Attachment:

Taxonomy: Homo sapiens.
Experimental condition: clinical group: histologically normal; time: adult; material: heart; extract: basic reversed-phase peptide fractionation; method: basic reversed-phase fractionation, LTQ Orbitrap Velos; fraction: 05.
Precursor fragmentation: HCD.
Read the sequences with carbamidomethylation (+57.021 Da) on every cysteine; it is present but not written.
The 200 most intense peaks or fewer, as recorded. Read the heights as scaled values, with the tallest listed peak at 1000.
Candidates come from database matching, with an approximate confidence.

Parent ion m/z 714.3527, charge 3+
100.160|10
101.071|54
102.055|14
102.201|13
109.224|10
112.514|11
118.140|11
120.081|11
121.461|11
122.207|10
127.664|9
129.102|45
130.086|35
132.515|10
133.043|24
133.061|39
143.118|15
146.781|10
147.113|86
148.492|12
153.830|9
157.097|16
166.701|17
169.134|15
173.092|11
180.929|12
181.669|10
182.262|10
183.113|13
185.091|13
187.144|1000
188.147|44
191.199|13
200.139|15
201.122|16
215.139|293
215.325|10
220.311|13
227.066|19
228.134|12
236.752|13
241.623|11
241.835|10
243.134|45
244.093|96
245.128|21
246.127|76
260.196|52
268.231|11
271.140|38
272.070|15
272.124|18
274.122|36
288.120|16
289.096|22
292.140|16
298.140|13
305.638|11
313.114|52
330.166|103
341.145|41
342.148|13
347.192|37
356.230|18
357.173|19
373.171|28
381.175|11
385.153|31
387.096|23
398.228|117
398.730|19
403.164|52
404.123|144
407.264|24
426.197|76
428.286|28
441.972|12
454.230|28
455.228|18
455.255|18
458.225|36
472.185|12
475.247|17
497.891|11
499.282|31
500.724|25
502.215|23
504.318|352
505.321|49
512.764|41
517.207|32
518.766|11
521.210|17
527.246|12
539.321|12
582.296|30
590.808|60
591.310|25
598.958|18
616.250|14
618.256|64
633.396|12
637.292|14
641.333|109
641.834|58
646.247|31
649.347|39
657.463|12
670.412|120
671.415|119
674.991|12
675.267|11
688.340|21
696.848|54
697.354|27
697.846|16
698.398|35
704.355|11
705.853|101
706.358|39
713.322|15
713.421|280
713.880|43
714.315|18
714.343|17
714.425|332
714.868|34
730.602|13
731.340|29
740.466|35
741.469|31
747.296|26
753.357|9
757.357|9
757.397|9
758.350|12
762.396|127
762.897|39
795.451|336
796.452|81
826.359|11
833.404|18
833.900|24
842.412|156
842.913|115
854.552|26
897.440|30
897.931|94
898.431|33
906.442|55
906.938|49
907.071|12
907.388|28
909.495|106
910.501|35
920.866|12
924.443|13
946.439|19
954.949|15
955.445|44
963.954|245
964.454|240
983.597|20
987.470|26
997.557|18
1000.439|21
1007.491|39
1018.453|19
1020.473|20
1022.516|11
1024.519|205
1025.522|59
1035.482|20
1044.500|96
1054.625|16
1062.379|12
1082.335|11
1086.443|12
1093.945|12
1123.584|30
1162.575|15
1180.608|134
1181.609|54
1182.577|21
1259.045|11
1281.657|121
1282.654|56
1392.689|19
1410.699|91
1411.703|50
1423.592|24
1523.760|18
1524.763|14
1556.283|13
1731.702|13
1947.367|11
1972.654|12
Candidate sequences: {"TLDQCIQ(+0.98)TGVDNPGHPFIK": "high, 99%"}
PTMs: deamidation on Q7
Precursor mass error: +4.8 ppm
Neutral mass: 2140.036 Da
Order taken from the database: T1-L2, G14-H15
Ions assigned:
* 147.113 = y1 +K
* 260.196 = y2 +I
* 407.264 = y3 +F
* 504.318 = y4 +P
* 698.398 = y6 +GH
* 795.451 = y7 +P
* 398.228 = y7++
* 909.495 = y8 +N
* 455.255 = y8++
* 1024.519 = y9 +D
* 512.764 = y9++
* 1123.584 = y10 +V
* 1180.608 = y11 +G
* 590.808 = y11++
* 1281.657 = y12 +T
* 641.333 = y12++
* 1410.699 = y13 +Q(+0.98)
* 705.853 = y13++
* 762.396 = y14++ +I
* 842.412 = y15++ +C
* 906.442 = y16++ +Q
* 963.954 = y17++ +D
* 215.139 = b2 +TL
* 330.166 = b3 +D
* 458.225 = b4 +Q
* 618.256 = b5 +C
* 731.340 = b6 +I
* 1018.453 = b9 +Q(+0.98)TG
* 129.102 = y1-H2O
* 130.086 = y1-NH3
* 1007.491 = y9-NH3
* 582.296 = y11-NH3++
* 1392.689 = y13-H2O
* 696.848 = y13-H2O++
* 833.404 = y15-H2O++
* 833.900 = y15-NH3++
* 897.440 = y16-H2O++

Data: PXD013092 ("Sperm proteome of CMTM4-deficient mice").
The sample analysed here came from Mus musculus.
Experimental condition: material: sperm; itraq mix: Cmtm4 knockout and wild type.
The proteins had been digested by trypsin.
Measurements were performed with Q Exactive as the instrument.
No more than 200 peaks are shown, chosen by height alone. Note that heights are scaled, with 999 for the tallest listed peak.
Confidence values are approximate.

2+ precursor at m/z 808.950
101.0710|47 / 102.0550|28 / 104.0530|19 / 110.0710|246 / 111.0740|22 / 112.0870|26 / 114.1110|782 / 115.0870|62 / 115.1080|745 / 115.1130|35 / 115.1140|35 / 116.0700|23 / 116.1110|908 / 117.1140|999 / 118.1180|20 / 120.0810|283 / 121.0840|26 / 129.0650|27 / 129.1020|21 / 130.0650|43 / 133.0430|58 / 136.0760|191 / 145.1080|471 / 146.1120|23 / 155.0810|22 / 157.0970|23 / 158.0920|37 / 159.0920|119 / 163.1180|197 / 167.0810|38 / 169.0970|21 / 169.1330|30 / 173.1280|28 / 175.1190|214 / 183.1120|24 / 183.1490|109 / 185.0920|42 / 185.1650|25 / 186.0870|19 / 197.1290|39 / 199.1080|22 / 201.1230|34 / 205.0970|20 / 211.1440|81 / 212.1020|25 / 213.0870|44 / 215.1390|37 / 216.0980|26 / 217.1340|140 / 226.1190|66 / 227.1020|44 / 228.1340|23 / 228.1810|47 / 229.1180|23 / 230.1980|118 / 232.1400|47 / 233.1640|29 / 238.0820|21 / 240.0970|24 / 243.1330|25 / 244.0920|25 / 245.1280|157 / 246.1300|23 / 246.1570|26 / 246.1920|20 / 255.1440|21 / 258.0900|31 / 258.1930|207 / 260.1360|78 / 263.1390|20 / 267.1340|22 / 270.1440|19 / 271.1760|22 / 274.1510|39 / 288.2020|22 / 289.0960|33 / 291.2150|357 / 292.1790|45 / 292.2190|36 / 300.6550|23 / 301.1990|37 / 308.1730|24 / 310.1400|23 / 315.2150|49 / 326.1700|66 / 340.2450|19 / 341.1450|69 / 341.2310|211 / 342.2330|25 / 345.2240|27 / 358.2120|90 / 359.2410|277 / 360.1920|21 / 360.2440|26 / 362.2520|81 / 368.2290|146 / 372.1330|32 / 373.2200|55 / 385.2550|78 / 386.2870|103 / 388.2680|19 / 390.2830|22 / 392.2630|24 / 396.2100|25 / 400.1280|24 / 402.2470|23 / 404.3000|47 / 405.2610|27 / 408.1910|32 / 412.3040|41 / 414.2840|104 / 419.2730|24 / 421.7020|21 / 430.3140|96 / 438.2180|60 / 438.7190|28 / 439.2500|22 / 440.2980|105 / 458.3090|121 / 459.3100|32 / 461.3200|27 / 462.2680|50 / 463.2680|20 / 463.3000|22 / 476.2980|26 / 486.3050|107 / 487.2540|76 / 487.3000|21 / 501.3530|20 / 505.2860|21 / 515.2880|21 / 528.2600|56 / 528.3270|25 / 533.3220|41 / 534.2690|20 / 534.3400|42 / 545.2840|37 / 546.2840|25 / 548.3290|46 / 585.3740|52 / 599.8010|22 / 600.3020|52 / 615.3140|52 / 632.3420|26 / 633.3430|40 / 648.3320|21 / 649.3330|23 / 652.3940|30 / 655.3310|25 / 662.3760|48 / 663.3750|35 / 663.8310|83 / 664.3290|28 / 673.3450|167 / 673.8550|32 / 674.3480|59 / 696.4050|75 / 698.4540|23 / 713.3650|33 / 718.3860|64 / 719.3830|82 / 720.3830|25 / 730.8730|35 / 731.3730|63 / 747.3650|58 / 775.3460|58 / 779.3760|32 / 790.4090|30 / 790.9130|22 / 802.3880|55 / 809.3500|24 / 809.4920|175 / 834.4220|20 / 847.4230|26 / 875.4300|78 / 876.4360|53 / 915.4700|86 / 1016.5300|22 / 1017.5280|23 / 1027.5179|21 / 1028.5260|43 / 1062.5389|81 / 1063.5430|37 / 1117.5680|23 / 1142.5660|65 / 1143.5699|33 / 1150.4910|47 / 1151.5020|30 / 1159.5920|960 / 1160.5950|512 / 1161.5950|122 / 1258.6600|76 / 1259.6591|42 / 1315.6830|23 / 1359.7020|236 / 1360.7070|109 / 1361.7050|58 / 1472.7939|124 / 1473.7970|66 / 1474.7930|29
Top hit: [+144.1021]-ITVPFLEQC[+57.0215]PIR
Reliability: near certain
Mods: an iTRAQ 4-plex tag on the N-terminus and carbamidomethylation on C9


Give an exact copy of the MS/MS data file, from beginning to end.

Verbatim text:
Taxonomy: Homo sapiens.
Experimental condition: clinical group: histologically normal; time: adult; material: heart; extract: basic reversed-phase peptide fractionation; method: basic reversed-phase fractionation, LTQ Orbitrap Velos; fraction: 05.
Precursor fragmentation: HCD.
Read the sequences with carbamidomethylation (+57.021 Da) on every cysteine; it is present but not written.
The 200 most intense peaks or fewer, as recorded. Read the heights as scaled values, with the tallest listed peak at 1000.
Candidates come from database matching, with an approximate confidence.

Parent ion m/z 714.3527, charge 3+
100.160|10
101.071|54
102.055|14
102.201|13
109.224|10
112.514|11
118.140|11
120.081|11
121.461|11
122.207|10
127.664|9
129.102|45
130.086|35
132.515|10
133.043|24
133.061|39
143.118|15
146.781|10
147.113|86
148.492|12
153.830|9
157.097|16
166.701|17
169.134|15
173.092|11
180.929|12
181.669|10
182.262|10
183.113|13
185.091|13
187.144|1000
188.147|44
191.199|13
200.139|15
201.122|16
215.139|293
215.325|10
220.311|13
227.066|19
228.134|12
236.752|13
241.623|11
241.835|10
243.134|45
244.093|96
245.128|21
246.127|76
260.196|52
268.231|11
271.140|38
272.070|15
272.124|18
274.122|36
288.120|16
289.096|22
292.140|16
298.140|13
305.638|11
313.114|52
330.166|103
341.145|41
342.148|13
347.192|37
356.230|18
357.173|19
373.171|28
381.175|11
385.153|31
387.096|23
398.228|117
398.730|19
403.164|52
404.123|144
407.264|24
426.197|76
428.286|28
441.972|12
454.230|28
455.228|18
455.255|18
458.225|36
472.185|12
475.247|17
497.891|11
499.282|31
500.724|25
502.215|23
504.318|352
505.321|49
512.764|41
517.207|32
518.766|11
521.210|17
527.246|12
539.321|12
582.296|30
590.808|60
591.310|25
598.958|18
616.250|14
618.256|64
633.396|12
637.292|14
641.333|109
641.834|58
646.247|31
649.347|39
657.463|12
670.412|120
671.415|119
674.991|12
675.267|11
688.340|21
696.848|54
697.354|27
697.846|16
698.398|35
704.355|11
705.853|101
706.358|39
713.322|15
713.421|280
713.880|43
714.315|18
714.343|17
714.425|332
714.868|34
730.602|13
731.340|29
740.466|35
741.469|31
747.296|26
753.357|9
757.357|9
757.397|9
758.350|12
762.396|127
762.897|39
795.451|336
796.452|81
826.359|11
833.404|18
833.900|24
842.412|156
842.913|115
854.552|26
897.440|30
897.931|94
898.431|33
906.442|55
906.938|49
907.071|12
907.388|28
909.495|106
910.501|35
920.866|12
924.443|13
946.439|19
954.949|15
955.445|44
963.954|245
964.454|240
983.597|20
987.470|26
997.557|18
1000.439|21
1007.491|39
1018.453|19
1020.473|20
1022.516|11
1024.519|205
1025.522|59
1035.482|20
1044.500|96
1054.625|16
1062.379|12
1082.335|11
1086.443|12
1093.945|12
1123.584|30
1162.575|15
1180.608|134
1181.609|54
1182.577|21
1259.045|11
1281.657|121
1282.654|56
1392.689|19
1410.699|91
1411.703|50
1423.592|24
1523.760|18
1524.763|14
1556.283|13
1731.702|13
1947.367|11
1972.654|12
Candidate sequences: {"TLDQCIQ(+0.98)TGVDNPGHPFIK": "high, 99%"}
PTMs: deamidation on Q7
Precursor mass error: +4.8 ppm
Neutral mass: 2140.036 Da
Order taken from the database: T1-L2, G14-H15
Ions assigned:
* 147.113 = y1 +K
* 260.196 = y2 +I
* 407.264 = y3 +F
* 504.318 = y4 +P
* 698.398 = y6 +GH
* 795.451 = y7 +P
* 398.228 = y7++
* 909.495 = y8 +N
* 455.255 = y8++
* 1024.519 = y9 +D
* 512.764 = y9++
* 1123.584 = y10 +V
* 1180.608 = y11 +G
* 590.808 = y11++
* 1281.657 = y12 +T
* 641.333 = y12++
* 1410.699 = y13 +Q(+0.98)
* 705.853 = y13++
* 762.396 = y14++ +I
* 842.412 = y15++ +C
* 906.442 = y16++ +Q
* 963.954 = y17++ +D
* 215.139 = b2 +TL
* 330.166 = b3 +D
* 458.225 = b4 +Q
* 618.256 = b5 +C
* 731.340 = b6 +I
* 1018.453 = b9 +Q(+0.98)TG
* 129.102 = y1-H2O
* 130.086 = y1-NH3
* 1007.491 = y9-NH3
* 582.296 = y11-NH3++
* 1392.689 = y13-H2O
* 696.848 = y13-H2O++
* 833.404 = y15-H2O++
* 833.900 = y15-NH3++
* 897.440 = y16-H2O++

Data: PXD013092 ("Sperm proteome of CMTM4-deficient mice").
The sample analysed here came from Mus musculus.
Experimental condition: material: sperm; itraq mix: Cmtm4 knockout and wild type.
The proteins had been digested by trypsin.
Measurements were performed with Q Exactive as the instrument.
No more than 200 peaks are shown, chosen by height alone. Note that heights are scaled, with 999 for the tallest listed peak.
Confidence values are approximate.

2+ precursor at m/z 808.950
101.0710|47 / 102.0550|28 / 104.0530|19 / 110.0710|246 / 111.0740|22 / 112.0870|26 / 114.1110|782 / 115.0870|62 / 115.1080|745 / 115.1130|35 / 115.1140|35 / 116.0700|23 / 116.1110|908 / 117.1140|999 / 118.1180|20 / 120.0810|283 / 121.0840|26 / 129.0650|27 / 129.1020|21 / 130.0650|43 / 133.0430|58 / 136.0760|191 / 145.1080|471 / 146.1120|23 / 155.0810|22 / 157.0970|23 / 158.0920|37 / 159.0920|119 / 163.1180|197 / 167.0810|38 / 169.0970|21 / 169.1330|30 / 173.1280|28 / 175.1190|214 / 183.1120|24 / 183.1490|109 / 185.0920|42 / 185.1650|25 / 186.0870|19 / 197.1290|39 / 199.1080|22 / 201.1230|34 / 205.0970|20 / 211.1440|81 / 212.1020|25 / 213.0870|44 / 215.1390|37 / 216.0980|26 / 217.1340|140 / 226.1190|66 / 227.1020|44 / 228.1340|23 / 228.1810|47 / 229.1180|23 / 230.1980|118 / 232.1400|47 / 233.1640|29 / 238.0820|21 / 240.0970|24 / 243.1330|25 / 244.0920|25 / 245.1280|157 / 246.1300|23 / 246.1570|26 / 246.1920|20 / 255.1440|21 / 258.0900|31 / 258.1930|207 / 260.1360|78 / 263.1390|20 / 267.1340|22 / 270.1440|19 / 271.1760|22 / 274.1510|39 / 288.2020|22 / 289.0960|33 / 291.2150|357 / 292.1790|45 / 292.2190|36 / 300.6550|23 / 301.1990|37 / 308.1730|24 / 310.1400|23 / 315.2150|49 / 326.1700|66 / 340.2450|19 / 341.1450|69 / 341.2310|211 / 342.2330|25 / 345.2240|27 / 358.2120|90 / 359.2410|277 / 360.1920|21 / 360.2440|26 / 362.2520|81 / 368.2290|146 / 372.1330|32 / 373.2200|55 / 385.2550|78 / 386.2870|103 / 388.2680|19 / 390.2830|22 / 392.2630|24 / 396.2100|25 / 400.1280|24 / 402.2470|23 / 404.3000|47 / 405.2610|27 / 408.1910|32 / 412.3040|41 / 414.2840|104 / 419.2730|24 / 421.7020|21 / 430.3140|96 / 438.2180|60 / 438.7190|28 / 439.2500|22 / 440.2980|105 / 458.3090|121 / 459.3100|32 / 461.3200|27 / 462.2680|50 / 463.2680|20 / 463.3000|22 / 476.2980|26 / 486.3050|107 / 487.2540|76 / 487.3000|21 / 501.3530|20 / 505.2860|21 / 515.2880|21 / 528.2600|56 / 528.3270|25 / 533.3220|41 / 534.2690|20 / 534.3400|42 / 545.2840|37 / 546.2840|25 / 548.3290|46 / 585.3740|52 / 599.8010|22 / 600.3020|52 / 615.3140|52 / 632.3420|26 / 633.3430|40 / 648.3320|21 / 649.3330|23 / 652.3940|30 / 655.3310|25 / 662.3760|48 / 663.3750|35 / 663.8310|83 / 664.3290|28 / 673.3450|167 / 673.8550|32 / 674.3480|59 / 696.4050|75 / 698.4540|23 / 713.3650|33 / 718.3860|64 / 719.3830|82 / 720.3830|25 / 730.8730|35 / 731.3730|63 / 747.3650|58 / 775.3460|58 / 779.3760|32 / 790.4090|30 / 790.9130|22 / 802.3880|55 / 809.3500|24 / 809.4920|175 / 834.4220|20 / 847.4230|26 / 875.4300|78 / 876.4360|53 / 915.4700|86 / 1016.5300|22 / 1017.5280|23 / 1027.5179|21 / 1028.5260|43 / 1062.5389|81 / 1063.5430|37 / 1117.5680|23 / 1142.5660|65 / 1143.5699|33 / 1150.4910|47 / 1151.5020|30 / 1159.5920|960 / 1160.5950|512 / 1161.5950|122 / 1258.6600|76 / 1259.6591|42 / 1315.6830|23 / 1359.7020|236 / 1360.7070|109 / 1361.7050|58 / 1472.7939|124 / 1473.7970|66 / 1474.7930|29
Top hit: [+144.1021]-ITVPFLEQC[+57.0215]PIR
Reliability: near certain
Mods: an iTRAQ 4-plex tag on the N-terminus and carbamidomethylation on C9